TIME Music

REVIEW: Mr. Dream’s Final Album Contains Career Highlight

Mr. Dream
Godmode

The album is the perfect cap to the trio's run

This post is in partnership with Consequence of Sound, an online music publication devoted to the ever growing and always thriving worldwide music scene.

Apparently, someone once wrote that Brooklyn noise punk outfit Mr. Dream sounded like the “cassette you found in the used car you just bought,” and they took it as more of an aspirational message than a dig. Adam Moerder, Matt Morello, and Nick Sylvester started by scraping together noise and post-punk touchstones into their own scrap metal sculptures. 2011’s Trash Hit leaned heavily on the likes of Pixies and Jesus Lizard, while 2012’s Fatherland brought some dance-ready grooves reminiscent of Franz Ferdinand. So, yeah, a cassette left underneath a seat in a Ford Escort made sense from the start. But the fact that the trio released their new LP, Ultimate in Luxury, as an announcement of the band’s finale reinforces that used feeling. They’re now entirely stuck in an unreachable moment rather than just reaching back for one.

The album opens on the screech-rumble intro of “Making Muscles”, Moerder’s vocals cooly taunting, “You’re not sharp yet, you’re round” as the guitars sting away. But there’s something of futility, too, when he repeats the line “making muscles in the mirror again.” The band is clearly conscious of every moment of showing strength, even when it comes off unhinged. “Fringy Slider” immediately follows, the bonking bass and cymbal shimmy coming together in a laser-guided head nodder.

The Pixies echoes recur on the propulsive “Cheap Heat”, a highlight of the album and of the band’s career. While Moerder frequently falls into a nearly monotone post-punk smirk, here he shows a greater range, low melodic moans in the bridge, falsetto in the hook, shouts as the song burns its last fuel. After cataloging futile gestures (there’s talk about cardboard flags and being silenced by hands shoved in mouths), Moerder offers a solution: “I’ll gnash teeth and I’ll get mad for you,” he shrugs, after the “Alec Eiffel” guitars have slithered their way into the tune. That sort of catharsis is the key to what Mr. Dream and their influences bring to the table; even if he’s being sarcastic on “Cheap Heat” — which, judging from the title, is certainly a possibility — the headlong rush into the mosh pit the song demands is a precious commodity. It’s just too bad that they won’t be around to play this one live to see it happen.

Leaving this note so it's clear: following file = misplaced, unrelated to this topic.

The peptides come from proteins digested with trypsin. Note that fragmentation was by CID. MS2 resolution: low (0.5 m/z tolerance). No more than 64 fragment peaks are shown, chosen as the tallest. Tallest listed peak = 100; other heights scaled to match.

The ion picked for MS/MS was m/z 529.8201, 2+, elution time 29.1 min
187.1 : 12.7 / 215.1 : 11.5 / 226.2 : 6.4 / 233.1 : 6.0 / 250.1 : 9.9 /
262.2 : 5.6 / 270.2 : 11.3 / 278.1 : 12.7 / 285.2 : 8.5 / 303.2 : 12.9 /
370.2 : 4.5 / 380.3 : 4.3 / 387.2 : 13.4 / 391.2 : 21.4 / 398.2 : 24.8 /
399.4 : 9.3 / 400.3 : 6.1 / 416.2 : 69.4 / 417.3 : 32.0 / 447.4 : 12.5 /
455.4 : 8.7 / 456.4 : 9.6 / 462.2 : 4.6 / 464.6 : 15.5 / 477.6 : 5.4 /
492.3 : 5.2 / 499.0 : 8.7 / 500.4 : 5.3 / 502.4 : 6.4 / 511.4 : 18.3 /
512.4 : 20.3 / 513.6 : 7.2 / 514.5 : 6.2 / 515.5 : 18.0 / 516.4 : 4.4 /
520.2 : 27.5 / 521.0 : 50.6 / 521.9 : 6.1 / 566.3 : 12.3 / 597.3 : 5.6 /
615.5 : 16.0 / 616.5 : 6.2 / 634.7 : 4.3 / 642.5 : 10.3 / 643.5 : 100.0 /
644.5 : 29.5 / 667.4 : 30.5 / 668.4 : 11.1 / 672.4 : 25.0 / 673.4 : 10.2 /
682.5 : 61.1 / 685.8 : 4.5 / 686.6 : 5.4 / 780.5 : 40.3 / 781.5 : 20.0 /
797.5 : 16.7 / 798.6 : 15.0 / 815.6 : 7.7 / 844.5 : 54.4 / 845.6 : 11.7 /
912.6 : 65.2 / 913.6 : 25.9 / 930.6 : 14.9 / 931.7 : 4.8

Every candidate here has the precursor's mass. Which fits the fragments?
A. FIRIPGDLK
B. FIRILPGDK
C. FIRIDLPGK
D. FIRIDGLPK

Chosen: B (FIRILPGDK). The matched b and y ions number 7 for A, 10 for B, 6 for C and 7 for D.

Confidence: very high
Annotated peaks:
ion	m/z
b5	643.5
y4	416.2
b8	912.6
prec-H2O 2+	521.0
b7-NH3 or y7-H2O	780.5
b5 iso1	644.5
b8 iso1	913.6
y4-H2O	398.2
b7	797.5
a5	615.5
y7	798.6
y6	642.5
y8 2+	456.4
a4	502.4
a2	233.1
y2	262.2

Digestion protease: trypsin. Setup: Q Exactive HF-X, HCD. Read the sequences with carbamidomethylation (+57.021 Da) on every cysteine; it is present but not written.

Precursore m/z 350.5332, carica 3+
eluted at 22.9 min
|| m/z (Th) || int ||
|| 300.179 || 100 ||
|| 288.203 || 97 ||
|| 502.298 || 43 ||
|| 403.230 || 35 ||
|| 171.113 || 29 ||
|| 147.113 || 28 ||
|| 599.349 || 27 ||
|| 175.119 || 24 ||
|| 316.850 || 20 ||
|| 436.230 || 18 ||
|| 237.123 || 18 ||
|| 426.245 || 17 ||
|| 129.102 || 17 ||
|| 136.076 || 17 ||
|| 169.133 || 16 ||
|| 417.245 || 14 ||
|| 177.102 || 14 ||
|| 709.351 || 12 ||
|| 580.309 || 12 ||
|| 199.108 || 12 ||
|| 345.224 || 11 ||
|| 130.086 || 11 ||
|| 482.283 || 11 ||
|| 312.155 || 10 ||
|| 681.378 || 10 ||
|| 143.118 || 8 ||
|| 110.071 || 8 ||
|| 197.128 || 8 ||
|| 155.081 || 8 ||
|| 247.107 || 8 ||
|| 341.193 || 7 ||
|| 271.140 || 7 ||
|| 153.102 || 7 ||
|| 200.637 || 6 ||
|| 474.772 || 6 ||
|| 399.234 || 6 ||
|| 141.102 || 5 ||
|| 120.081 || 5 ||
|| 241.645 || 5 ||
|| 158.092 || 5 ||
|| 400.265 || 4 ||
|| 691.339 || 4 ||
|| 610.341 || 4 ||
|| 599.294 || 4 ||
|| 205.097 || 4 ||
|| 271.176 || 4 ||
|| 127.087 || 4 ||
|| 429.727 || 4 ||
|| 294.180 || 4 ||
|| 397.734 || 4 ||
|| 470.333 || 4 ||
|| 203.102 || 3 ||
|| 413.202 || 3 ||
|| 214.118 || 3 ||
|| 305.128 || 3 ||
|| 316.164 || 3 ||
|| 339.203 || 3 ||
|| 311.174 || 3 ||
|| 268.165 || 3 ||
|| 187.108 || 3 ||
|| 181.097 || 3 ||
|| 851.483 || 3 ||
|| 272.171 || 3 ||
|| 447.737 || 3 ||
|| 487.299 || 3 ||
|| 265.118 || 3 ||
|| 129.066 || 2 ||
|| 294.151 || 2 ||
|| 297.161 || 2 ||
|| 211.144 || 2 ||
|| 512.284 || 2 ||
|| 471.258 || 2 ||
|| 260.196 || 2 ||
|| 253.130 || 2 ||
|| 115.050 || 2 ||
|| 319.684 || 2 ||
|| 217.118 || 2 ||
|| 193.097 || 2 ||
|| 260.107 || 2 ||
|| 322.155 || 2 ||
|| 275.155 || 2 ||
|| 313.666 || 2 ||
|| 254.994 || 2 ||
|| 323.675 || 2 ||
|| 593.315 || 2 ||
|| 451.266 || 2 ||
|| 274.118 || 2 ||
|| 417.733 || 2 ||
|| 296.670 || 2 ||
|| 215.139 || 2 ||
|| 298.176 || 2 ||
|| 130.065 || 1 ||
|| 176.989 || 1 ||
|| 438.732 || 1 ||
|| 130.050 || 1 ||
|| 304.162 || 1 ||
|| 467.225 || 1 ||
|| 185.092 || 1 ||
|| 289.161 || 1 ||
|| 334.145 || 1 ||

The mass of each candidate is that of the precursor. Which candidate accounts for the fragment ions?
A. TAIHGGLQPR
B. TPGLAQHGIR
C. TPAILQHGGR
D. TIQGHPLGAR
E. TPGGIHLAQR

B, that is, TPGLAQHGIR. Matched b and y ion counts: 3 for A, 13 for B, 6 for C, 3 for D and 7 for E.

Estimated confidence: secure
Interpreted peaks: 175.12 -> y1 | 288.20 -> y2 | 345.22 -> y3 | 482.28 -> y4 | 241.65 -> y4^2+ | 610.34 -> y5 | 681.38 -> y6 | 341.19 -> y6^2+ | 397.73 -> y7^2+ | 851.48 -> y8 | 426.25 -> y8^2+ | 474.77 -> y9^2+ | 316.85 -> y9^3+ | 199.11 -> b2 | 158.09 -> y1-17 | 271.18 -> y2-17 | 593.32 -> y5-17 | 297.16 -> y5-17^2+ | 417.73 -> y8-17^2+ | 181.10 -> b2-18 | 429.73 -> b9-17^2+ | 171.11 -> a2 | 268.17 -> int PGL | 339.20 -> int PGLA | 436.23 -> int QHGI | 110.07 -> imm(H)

After a strong start, the album starts to lose steam, especially in terms of that cathartic rush. The palm-muted scraping of “Work Faster” offers interesting texture, and Moerder swoons around like a drugged David Byrne, but the track never latches on. Later, “Watched It Wrong” arches expertly, but its insistence that “they’d rather see sex scenes” and “they’d rather see houses” ring kind of hollow, a vague accusation lobbed at a vague target. When the lyrics don’t have the same aggressive bite, Morello and Sylvester’s rhythms need more force, or else the whole thing gnaws gently. Luckily, the first half of Ultimate in Luxury tears in with enough force that its flagging second half can get away with a nibble.

Though it wouldn’t appear that Mr. Dream started out with the idea that this release would be posthumous, “Bloodmobile” works as a swan song. “Anyone can drive the bloodmobile/ It’s so easy, just grab the wheel,” Moerder intones over mournful guitar, adding lines about strange facial constructions (“no mouth, just tongue”), patricide, and empty status symbols, all as chilly mutilation waves and spectral, falsetto backing harmonies coast by. Maybe they found a Surfer Rosa tape stuck in the bloodmobile before they picked it up, and now they’re leaving Ultimate in Luxury in there for the next set of kids to listen through. In that way, the left-behind Ultimate in Luxury, soon to be available on cassette, is the perfect cap to the trio’s run.

Essential Tracks: “Making Muscles”, “Cheap Heat”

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